Have you ever heard the assumption that extroverted people work better than introverted ones, and they are the ones who can achieve outstanding performance?
Yes, there are many people around us who think this way. They believe that since extroverted people enjoy the company of others and are keen on talking, they might be more successful. The key to success: the extroverted employee – they state, therefore it is worth hiring them. Particularly in sales, many corporate executives believe that success (or in other words, sales) comes from the extroverted personality trait.
Is this really the case? Is the confident, communicative and persuasive extrovert person able to achieve more?
The relation between the two may not be that obvious. Let’s find out, why.
When ‘direct sales’ was born, customers had less experience in rejecting manipulative salespeople. At that time it was easier to sell applying persuasive or even aggressive behavior. This has changed somewhat recently, as customers have become more aware of sales tactics. Such tricks are, for instance, when the sales representative asks a question for which you have to answer affirmatively, meaning replying ’yes’. For example:
’Have you ever felt that you don’t want to do too much housework but would rather spend more time with your family?’
The psychological background to provoking a ’yes’ answer is that if you initially agree with something, you are likely to respond positively later, too. Therefore, you will buy the product.
Another example is the question where the seller immediately tries to arrange an appointment. For example:
’Which would be suitable for you for a personal discussion: Tuesday afternoon or Wednesday morning?’
The reason behind this tactic is that if the sales agent would only be on finding out whether or not you are available, he would be more likely to be rejected. This is because this question gives an option for the customer to step back. The seller’s intention is to convince the buyer to consider immediately which date would be better for him/her.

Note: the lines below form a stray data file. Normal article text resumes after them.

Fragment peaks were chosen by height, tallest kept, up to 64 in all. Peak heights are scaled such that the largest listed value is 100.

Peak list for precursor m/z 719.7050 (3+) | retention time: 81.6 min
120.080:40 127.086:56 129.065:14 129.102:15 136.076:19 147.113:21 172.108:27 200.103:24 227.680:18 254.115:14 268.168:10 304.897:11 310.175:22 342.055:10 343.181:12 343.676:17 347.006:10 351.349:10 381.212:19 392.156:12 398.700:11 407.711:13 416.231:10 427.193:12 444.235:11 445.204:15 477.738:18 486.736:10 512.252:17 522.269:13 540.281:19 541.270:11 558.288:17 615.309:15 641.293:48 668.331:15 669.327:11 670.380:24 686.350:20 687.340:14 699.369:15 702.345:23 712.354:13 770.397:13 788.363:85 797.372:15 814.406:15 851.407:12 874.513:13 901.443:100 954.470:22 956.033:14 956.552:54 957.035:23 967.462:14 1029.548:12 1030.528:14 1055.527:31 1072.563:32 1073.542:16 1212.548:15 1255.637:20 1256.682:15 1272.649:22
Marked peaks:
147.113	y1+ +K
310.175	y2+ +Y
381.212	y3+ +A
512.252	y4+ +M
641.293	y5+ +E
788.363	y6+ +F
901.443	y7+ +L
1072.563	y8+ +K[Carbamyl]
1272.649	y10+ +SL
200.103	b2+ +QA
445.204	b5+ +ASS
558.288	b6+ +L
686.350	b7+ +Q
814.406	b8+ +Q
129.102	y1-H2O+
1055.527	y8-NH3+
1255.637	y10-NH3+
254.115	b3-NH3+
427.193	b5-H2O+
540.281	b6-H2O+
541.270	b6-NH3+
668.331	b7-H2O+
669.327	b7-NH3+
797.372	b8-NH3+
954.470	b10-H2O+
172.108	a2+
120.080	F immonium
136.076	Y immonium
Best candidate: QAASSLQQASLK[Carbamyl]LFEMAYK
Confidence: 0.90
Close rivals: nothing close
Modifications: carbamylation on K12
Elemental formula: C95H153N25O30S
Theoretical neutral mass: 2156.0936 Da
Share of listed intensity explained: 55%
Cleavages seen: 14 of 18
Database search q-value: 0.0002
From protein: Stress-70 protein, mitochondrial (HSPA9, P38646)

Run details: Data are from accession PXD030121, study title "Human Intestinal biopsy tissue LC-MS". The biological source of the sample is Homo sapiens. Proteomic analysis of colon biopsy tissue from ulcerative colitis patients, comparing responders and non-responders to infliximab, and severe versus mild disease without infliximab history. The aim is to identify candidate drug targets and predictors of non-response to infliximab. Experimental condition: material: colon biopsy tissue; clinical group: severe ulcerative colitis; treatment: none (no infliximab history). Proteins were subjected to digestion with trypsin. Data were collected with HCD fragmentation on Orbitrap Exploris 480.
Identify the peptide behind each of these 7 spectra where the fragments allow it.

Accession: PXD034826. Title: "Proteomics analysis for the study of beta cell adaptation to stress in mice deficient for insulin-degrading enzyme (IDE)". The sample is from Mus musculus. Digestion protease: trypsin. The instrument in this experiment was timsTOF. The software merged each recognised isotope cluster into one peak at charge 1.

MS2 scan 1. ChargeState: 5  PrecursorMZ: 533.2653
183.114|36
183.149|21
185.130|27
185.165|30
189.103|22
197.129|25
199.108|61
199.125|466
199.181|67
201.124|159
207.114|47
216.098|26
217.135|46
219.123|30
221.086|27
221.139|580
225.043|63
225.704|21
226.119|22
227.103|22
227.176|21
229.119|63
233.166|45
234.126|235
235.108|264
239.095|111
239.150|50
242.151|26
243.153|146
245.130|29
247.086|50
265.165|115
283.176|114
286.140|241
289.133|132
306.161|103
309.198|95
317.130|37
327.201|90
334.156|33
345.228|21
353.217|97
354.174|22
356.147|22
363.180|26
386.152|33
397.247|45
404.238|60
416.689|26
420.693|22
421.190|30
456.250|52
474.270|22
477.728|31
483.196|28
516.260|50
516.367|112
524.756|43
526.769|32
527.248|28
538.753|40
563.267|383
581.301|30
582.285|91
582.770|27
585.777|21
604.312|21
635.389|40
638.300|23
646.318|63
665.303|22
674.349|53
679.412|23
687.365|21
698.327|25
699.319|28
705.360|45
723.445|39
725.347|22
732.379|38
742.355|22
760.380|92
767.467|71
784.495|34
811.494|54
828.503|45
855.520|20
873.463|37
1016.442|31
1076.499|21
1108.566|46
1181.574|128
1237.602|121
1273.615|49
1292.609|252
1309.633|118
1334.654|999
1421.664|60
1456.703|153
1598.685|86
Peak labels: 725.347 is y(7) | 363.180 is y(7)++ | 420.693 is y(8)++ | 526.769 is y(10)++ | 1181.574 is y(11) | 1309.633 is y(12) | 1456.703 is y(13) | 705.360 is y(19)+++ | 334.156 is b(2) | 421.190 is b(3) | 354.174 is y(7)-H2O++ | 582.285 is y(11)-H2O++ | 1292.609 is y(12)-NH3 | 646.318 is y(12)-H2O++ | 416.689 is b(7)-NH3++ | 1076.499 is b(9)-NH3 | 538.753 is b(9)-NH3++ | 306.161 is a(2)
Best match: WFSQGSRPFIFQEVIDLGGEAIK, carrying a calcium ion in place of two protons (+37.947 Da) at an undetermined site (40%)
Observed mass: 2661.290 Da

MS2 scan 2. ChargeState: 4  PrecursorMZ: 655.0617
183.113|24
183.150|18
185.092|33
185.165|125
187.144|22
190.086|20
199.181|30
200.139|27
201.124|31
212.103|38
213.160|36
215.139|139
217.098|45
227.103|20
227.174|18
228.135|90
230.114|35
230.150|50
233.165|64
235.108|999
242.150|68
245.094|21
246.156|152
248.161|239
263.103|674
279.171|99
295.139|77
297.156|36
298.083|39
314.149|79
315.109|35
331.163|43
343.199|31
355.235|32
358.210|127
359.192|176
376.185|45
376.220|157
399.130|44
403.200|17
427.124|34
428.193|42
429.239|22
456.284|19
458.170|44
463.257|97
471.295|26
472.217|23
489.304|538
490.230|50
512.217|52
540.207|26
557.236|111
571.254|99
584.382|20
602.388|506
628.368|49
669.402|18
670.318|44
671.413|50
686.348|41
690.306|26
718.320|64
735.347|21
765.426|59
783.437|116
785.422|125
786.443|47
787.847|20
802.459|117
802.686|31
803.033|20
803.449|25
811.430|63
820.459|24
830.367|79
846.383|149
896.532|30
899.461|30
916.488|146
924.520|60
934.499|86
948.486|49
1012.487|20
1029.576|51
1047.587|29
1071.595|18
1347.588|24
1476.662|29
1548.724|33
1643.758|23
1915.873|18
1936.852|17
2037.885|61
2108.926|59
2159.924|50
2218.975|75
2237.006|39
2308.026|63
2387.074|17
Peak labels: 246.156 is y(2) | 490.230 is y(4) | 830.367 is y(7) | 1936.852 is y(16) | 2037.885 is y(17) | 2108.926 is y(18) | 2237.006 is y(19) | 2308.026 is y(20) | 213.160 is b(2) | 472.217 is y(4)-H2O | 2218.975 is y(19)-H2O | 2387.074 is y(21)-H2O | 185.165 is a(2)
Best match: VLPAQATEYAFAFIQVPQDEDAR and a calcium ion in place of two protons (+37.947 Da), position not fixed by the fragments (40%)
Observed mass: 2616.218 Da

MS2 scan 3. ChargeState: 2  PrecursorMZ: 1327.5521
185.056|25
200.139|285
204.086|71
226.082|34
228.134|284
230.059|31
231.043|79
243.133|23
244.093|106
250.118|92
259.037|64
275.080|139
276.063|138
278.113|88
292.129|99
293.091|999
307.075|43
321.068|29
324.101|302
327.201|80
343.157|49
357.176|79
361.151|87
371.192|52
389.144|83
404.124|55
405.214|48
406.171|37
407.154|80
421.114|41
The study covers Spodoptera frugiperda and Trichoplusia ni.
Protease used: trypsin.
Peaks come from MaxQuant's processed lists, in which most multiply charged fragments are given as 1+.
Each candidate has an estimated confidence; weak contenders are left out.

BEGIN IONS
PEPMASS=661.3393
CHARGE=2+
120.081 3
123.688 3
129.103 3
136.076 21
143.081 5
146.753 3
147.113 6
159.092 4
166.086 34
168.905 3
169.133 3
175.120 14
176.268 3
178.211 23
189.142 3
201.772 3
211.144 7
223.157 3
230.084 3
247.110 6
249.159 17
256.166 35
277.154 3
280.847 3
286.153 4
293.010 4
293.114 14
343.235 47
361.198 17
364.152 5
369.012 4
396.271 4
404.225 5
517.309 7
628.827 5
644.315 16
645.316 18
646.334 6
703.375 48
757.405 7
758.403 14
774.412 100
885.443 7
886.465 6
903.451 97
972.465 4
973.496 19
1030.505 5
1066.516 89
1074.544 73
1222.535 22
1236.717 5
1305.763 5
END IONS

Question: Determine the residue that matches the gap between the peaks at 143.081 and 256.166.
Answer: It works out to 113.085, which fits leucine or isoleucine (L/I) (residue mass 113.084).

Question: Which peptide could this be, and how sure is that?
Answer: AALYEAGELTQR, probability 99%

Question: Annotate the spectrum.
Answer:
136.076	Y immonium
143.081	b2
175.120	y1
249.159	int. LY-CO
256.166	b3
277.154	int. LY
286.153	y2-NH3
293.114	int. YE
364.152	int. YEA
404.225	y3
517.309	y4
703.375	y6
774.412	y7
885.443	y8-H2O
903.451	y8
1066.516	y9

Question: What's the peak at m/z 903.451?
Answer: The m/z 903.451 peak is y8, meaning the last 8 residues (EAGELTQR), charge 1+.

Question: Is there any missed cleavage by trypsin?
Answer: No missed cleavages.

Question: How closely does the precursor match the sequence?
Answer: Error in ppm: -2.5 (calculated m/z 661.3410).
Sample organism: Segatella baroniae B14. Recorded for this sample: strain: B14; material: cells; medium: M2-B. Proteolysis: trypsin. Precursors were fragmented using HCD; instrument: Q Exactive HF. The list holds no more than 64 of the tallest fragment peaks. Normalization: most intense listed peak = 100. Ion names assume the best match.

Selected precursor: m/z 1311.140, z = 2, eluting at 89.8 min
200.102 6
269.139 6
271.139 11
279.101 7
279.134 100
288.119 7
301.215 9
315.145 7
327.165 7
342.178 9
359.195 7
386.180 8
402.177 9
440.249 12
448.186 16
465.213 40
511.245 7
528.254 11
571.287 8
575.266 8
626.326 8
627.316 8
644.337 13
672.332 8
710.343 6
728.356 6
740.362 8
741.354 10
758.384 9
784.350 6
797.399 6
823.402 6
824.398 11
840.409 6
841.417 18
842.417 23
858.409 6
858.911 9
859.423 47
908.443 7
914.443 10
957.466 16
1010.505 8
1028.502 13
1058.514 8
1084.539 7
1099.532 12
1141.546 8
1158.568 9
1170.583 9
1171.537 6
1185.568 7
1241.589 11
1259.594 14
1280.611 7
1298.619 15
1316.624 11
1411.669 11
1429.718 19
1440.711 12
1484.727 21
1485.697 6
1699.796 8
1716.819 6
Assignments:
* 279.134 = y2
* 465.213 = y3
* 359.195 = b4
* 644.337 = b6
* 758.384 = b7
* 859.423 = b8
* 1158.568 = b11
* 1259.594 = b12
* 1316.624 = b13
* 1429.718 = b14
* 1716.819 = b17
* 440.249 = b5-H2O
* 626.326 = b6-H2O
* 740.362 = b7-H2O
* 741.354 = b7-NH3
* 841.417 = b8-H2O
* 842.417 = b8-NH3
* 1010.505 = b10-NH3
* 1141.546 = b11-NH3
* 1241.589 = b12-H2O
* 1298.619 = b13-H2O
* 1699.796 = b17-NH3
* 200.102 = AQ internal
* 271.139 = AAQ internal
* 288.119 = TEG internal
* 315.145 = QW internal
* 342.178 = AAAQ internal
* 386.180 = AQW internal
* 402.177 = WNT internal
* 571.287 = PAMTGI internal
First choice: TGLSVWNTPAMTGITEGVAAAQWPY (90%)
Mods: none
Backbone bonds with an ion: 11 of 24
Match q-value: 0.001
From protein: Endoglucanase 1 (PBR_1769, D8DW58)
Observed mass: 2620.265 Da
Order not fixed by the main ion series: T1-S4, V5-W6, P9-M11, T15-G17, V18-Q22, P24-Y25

Psychologists have been keen on finding out how the success of sales relates to personality, and whether extroverts can really do better than introverts. A few years ago, a research examined 300 employees who were tasked with selling a particular product over the phone.
What was the result? It turned out that most of the revenue was not earned by extroverts, but not even by introverted employees either.
Those who were most successful belonged to the ambiverted group. (Ambiverted is a person if he or she stays somewhere within the spectrum of personality traits of extroversion and introversion. Read our related article here.)
The ambiverted sellers could achieve outstanding sales results because they listened to the customer carefully. Moreover, they proved to be flexible, and did not seem too confident compared to some extroverts. They are happy to communicate with others, also they do it without forcing their will on the prospective buyer. These traits are positive attributes for the future customers, as they do not feel being forced aggressively by all means.
All in all, you can conclude that it is not necessarily the extroverted ones who are most successful in sales (or in case of other jobs).
Of course, it would be a mistake to generalize and state that only one particular personality type may work successfully. The key to success: the extroverted employee? This question shouldn’t be a debate any more. We are all different and there can be significant differences within each personality group. Still, managers and executives need to consider whether it is really the best strategy to prefer extroverts when hiring a new employee. It is also worth analyzing what tools organizations have in order to provide training or development programs to extroverts that can help them achieve the same results as their ambiverted counterparts.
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